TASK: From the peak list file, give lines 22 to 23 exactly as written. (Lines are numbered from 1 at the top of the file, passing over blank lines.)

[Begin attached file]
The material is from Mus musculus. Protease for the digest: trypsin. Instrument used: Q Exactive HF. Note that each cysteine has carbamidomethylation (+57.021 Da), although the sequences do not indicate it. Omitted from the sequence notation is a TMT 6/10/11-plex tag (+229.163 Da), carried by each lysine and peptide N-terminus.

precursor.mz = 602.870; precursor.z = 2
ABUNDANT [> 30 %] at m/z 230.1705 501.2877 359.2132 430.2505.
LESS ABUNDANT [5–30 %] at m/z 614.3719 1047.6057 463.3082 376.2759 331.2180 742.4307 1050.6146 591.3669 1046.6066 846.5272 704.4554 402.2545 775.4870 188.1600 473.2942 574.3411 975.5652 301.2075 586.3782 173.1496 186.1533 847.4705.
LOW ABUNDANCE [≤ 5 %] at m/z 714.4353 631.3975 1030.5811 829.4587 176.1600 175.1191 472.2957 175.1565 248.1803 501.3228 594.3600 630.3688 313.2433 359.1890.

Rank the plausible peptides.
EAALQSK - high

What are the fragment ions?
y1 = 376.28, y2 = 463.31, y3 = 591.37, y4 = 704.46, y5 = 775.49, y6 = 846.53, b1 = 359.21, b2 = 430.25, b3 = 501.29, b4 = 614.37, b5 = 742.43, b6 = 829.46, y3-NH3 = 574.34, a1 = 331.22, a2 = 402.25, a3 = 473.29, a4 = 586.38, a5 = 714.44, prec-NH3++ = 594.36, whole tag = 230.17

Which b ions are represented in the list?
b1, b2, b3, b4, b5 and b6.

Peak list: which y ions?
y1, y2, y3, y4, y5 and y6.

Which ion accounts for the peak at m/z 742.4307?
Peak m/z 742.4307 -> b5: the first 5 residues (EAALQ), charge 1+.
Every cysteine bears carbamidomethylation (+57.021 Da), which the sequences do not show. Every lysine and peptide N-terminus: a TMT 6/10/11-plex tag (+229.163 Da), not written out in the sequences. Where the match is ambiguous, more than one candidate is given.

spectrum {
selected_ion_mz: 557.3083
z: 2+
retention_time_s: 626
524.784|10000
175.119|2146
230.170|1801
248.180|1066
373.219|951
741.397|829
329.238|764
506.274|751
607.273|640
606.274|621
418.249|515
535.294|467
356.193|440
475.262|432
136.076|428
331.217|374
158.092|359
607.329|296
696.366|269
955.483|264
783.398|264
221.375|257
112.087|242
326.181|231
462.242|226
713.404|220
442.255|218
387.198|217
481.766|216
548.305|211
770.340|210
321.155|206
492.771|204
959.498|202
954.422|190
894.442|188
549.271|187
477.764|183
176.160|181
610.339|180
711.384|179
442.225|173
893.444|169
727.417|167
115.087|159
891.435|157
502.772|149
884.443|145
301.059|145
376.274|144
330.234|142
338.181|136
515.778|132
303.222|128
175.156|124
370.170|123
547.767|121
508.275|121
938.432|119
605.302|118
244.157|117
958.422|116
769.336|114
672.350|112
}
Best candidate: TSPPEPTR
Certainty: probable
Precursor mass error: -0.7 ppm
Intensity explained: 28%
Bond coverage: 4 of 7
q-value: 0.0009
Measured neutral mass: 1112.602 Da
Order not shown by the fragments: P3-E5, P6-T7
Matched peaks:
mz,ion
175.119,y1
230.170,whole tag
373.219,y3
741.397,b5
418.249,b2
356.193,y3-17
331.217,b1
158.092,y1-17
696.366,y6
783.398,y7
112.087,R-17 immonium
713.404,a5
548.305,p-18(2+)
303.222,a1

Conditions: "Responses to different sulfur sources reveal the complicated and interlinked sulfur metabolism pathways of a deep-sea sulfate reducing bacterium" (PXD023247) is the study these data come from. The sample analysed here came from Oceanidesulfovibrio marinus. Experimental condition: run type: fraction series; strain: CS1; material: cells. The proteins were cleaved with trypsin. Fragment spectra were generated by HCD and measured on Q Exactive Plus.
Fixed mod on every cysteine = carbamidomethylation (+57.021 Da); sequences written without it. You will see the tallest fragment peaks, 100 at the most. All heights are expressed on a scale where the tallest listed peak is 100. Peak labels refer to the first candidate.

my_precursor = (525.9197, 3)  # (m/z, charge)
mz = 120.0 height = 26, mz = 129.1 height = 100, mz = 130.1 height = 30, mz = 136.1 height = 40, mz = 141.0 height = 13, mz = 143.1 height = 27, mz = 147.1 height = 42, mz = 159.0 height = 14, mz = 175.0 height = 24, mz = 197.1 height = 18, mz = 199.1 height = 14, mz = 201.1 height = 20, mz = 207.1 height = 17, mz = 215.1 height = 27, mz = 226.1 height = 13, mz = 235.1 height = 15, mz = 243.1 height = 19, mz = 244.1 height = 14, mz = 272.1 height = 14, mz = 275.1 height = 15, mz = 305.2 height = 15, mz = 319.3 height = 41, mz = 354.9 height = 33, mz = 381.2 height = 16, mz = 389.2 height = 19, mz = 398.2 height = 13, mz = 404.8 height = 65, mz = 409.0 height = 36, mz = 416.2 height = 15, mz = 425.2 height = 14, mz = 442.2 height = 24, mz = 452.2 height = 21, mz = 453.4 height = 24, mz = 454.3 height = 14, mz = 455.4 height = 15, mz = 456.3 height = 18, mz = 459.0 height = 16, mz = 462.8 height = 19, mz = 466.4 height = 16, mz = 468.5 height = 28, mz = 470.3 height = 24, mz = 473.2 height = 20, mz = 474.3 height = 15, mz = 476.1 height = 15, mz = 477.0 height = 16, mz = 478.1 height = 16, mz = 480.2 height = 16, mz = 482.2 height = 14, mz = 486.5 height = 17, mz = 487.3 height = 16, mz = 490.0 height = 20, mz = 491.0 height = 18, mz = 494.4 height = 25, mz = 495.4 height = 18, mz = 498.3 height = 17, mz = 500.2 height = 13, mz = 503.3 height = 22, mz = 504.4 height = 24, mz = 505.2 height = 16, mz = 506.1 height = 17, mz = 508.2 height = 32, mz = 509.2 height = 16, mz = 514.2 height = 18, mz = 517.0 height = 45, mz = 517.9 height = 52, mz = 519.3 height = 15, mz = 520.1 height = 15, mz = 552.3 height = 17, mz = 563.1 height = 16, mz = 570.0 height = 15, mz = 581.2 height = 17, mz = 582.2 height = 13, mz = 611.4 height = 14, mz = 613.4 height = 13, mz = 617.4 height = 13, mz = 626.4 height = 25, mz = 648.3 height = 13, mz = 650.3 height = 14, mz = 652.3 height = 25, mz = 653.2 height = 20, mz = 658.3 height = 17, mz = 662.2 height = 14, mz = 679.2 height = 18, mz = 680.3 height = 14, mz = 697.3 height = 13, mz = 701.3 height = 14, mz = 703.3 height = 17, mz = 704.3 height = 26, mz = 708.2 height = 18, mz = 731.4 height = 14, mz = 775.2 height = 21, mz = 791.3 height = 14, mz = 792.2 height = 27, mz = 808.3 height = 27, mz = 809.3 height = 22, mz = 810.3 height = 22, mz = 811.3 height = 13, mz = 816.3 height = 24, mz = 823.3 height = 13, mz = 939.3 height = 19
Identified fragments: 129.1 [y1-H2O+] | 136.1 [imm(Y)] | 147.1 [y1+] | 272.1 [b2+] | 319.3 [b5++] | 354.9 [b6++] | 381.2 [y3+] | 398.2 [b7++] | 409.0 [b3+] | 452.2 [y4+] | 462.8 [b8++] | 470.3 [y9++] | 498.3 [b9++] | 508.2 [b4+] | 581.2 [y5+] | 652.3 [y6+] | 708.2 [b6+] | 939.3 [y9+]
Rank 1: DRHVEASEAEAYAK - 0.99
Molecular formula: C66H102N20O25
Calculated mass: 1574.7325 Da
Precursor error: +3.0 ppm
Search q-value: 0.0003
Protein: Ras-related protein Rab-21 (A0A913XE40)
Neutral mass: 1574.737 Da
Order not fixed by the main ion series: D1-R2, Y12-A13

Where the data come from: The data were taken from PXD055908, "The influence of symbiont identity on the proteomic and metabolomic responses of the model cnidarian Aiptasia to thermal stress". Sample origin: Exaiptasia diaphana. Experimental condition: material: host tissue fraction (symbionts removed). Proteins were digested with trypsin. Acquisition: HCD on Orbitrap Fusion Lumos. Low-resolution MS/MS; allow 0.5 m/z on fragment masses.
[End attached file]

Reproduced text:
175.119|2146
230.170|1801